AKI IN CHILDREN
The epidemiology of pediatric AKI has shifted in the last decades from intrinsic kidney diseases such as hemolytic uremic syndrome and glomerulonephritis to ischemia, nephrotoxins and sepsis in critically ill children . Estimates of the incidence of AKI in children vary depending on the definition used and the population assessed, but it is clearly increasing. A pediatric-modified Risk, Injury, Failure, Loss and End-stage Kidney (RIFLE) criterion was developed and validated in 2007. The major difference with the original RIFLE definition is the use of changes in estimated creatinine clearance calculated by Schwartz formula rather than serum creatinine, in view of the large variation in body mass in children . Development of AKI has been consistently demonstrated as an independent risk factor for death in children, from neonates to adolescents. Recently, the concept of ‘renal angina’ was proposed as a tool for the early identification of kidney injury together with early adoption of preventive measures in children at high risk for development of AKI . One of the strongest indicators of ‘renal angina’ and risk of further development of AKI in children is fluid overload [17,30]. As in adults, AKI carries a significant risk for late development of CKD in surviving children [17,31].
OTHER CONSEQUENCES OF AKI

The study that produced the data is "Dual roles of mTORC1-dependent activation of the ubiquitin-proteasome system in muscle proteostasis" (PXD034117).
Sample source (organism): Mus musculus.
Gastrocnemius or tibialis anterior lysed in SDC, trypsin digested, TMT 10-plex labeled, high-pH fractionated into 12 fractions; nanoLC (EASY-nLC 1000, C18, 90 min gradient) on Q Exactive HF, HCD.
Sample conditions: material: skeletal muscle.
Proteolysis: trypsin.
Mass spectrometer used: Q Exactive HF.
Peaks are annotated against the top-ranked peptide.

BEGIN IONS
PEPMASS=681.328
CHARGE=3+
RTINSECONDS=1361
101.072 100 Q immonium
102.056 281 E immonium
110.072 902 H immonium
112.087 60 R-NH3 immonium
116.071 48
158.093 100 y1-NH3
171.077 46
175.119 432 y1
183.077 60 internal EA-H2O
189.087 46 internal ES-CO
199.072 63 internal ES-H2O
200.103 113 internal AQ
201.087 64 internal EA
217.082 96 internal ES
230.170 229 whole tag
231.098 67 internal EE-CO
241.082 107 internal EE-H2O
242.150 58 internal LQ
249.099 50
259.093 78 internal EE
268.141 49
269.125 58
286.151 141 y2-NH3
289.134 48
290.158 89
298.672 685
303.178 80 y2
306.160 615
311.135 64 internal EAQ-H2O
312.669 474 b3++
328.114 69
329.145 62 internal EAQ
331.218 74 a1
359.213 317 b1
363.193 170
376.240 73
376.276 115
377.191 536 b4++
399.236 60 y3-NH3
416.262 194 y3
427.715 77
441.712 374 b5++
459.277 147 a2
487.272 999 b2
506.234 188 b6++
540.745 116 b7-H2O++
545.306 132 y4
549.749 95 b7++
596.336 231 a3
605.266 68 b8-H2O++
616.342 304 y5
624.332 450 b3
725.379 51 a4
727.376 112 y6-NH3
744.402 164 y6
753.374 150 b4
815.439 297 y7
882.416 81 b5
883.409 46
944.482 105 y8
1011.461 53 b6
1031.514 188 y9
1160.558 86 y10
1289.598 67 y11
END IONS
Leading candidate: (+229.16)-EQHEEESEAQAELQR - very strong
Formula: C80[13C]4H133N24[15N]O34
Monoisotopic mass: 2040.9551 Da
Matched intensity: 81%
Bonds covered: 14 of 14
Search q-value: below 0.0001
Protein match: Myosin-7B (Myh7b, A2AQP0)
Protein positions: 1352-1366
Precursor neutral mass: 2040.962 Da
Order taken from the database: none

Apart from the high mortality associated with AKI, there are other major consequences. Patients with AKI use more resources and have longer hospital lengths of stay in part owing to the effect of AKI on other organ function. For instance, AKI patients have more difficulty being weaned off ventilators . AKI patients are more prone to fluid overload with a resultant increase in mortality and impaired renal recovery . When patients leave hospital, they generally require prolonged recuperation, often in skilled nursing facilities, and may not recover kidney function . In a study of over 4000 type 2 diabetic patients in the Veterans Affairs health care system in United States, approximately half required one or more hospitalizations, and among those requiring hospitalization, 29% experienced at least one episode of AKI . CKD is now recognized as a major noncommunicable disease, and data in the same study of type 2 diabetics showed that AKI was an important independent risk factor for stage 4 CKD (hazard ratio 3.56), with each AKI episode doubling that risk. There is other consistent and increasing evidence that AKI contributes to CKD development and may result in dialysis dependency [8,36]. Collectively, these data demonstrate the high personal and community costs of an episode of AKI and stress the pressing need to address this problem in an effective way .